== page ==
Despite his past history, the killer Joseph Giachello was able to legally purchase the 38 caliber revolver he used to kill Ms. Cardinal two days earlier from Hope Valley Bait and Tackle in Wyoming, the heart of Second Amendment sanctuary country.

So far, we don't know the reason why Giachello decided this was a good day for people to die, but his gun buy two days earlier certainly moved him to carry out whatever was in his sick head.

I’m sure the legality of that purchase will be some comfort to the grieving family of Ms. Cardinal and to those of the other two victims. They are Robin Moss, 38, who worked at the facility and Donna Thornley, 66, a Babcock Village resident.

It has taken nine operations to stabilize Ms. Moss to the point where her husband says she may make a full recovery.

Now that we have been "blooded," there are some questions we must confront.

Can we make any sense of all this? I can’t.

Can we figure out what we can do to stop these mass attacks from happening? Given the current climate, I doubt it.

Can we at least determine the cause? In a general way, we can.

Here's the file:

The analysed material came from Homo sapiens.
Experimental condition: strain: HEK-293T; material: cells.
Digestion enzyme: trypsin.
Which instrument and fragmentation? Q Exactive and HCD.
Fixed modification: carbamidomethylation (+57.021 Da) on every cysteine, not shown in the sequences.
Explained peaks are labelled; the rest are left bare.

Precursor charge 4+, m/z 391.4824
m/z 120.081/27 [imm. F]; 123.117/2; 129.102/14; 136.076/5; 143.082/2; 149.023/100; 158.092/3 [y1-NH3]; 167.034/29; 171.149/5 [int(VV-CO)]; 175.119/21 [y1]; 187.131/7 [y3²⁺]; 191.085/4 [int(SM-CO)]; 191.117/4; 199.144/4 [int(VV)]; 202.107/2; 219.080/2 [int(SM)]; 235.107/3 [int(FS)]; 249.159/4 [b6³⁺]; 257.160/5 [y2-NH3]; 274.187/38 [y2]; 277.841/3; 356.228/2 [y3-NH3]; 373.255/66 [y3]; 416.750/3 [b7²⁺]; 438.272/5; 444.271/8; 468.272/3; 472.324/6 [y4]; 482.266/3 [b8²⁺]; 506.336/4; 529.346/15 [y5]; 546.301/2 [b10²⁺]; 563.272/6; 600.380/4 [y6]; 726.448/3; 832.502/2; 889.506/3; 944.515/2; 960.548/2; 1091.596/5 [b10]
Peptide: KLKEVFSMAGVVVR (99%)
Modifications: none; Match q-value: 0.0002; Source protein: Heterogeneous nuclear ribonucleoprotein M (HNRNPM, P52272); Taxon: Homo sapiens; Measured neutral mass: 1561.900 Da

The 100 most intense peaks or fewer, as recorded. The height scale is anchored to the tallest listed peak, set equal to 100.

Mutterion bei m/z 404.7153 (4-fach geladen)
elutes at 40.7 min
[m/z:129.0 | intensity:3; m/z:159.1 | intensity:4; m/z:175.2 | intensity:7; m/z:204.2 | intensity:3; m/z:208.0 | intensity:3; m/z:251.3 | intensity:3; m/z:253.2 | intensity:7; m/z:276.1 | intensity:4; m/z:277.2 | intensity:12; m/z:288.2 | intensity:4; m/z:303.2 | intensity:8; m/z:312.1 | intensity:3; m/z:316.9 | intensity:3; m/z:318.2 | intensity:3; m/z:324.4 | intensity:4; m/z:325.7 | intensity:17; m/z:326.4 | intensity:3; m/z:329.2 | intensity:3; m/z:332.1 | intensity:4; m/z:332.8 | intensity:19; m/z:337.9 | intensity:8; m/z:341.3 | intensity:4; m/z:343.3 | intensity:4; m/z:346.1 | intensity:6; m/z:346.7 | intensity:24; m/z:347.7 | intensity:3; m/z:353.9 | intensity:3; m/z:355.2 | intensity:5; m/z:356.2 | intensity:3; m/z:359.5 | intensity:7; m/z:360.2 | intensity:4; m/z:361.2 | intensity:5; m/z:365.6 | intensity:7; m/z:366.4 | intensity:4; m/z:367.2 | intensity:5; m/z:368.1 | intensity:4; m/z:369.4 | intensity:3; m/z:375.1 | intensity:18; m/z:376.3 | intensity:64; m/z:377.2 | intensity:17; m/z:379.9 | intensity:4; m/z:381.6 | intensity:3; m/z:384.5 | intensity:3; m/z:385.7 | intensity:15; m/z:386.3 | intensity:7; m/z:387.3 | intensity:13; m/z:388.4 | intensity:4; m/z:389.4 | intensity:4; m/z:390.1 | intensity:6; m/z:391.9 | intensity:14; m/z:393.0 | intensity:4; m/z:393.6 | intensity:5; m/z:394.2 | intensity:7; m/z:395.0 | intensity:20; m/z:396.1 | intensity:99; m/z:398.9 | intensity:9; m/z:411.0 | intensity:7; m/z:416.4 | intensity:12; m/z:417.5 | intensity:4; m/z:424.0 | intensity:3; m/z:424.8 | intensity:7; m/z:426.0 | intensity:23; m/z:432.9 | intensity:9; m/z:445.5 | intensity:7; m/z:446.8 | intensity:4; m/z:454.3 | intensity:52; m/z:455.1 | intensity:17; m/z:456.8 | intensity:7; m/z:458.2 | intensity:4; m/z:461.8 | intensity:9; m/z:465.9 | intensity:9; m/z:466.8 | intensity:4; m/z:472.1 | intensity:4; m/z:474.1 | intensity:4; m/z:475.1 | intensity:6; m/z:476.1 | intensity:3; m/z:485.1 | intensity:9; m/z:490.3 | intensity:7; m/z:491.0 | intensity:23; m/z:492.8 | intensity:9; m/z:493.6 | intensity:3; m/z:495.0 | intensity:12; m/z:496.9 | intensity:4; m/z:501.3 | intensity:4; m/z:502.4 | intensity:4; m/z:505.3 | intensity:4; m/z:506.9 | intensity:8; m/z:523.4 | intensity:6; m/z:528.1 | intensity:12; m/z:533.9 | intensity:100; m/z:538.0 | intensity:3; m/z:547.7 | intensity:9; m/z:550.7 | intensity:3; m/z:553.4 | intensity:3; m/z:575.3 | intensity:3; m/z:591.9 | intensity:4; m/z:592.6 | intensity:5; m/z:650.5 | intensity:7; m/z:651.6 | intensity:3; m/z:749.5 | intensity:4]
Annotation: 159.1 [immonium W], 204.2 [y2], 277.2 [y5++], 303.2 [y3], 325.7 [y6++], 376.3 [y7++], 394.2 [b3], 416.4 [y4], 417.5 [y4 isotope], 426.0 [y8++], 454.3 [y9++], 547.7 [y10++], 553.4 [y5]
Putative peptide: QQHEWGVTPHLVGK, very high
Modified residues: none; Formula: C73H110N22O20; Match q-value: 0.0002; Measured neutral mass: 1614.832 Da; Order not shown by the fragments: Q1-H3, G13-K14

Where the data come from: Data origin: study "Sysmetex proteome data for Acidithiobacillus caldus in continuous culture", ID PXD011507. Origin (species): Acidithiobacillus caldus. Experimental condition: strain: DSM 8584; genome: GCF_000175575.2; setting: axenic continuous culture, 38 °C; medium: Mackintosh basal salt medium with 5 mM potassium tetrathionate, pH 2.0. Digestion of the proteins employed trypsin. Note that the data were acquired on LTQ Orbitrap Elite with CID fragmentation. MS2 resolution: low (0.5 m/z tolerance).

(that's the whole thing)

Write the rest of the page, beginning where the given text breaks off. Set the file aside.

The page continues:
Let’s start with our pervasive gun culture that not only puts so many guns into circulation, but allows crazy and murderous guys to buy more guns almost daily. The more guns that are out there, the more people get shot by guns. That has to stop.

And don’t give me this crap about the sanctity of the Second Amendment which reads:
“A well regulated Militia, being necessary to the security of a free State, the right of the people to keep and bear Arms, shall not be infringed.”
From this 18th century word salad, modern gun advocates conclude gun ownership is an inalienable right. They ignore historical context of these words. The first half of the amendment clearly show the Founding Fathers’ link between gun ownership and the need of the nation to raise an army from time to time. 

Unless you are a National Guard or in the Reserves for one of the branches, your right to keep and bear arms is far from unconditional.

We need fewer guns out there and we need to do better at keeping guns out of the hands of people who will use guns to do harm.

Even in the homes of respectable, law-abiding citizens, guns boost suicide rates as well as accidental death and injury, especially to children. There is little to suggest that gun ownership actually makes you safer.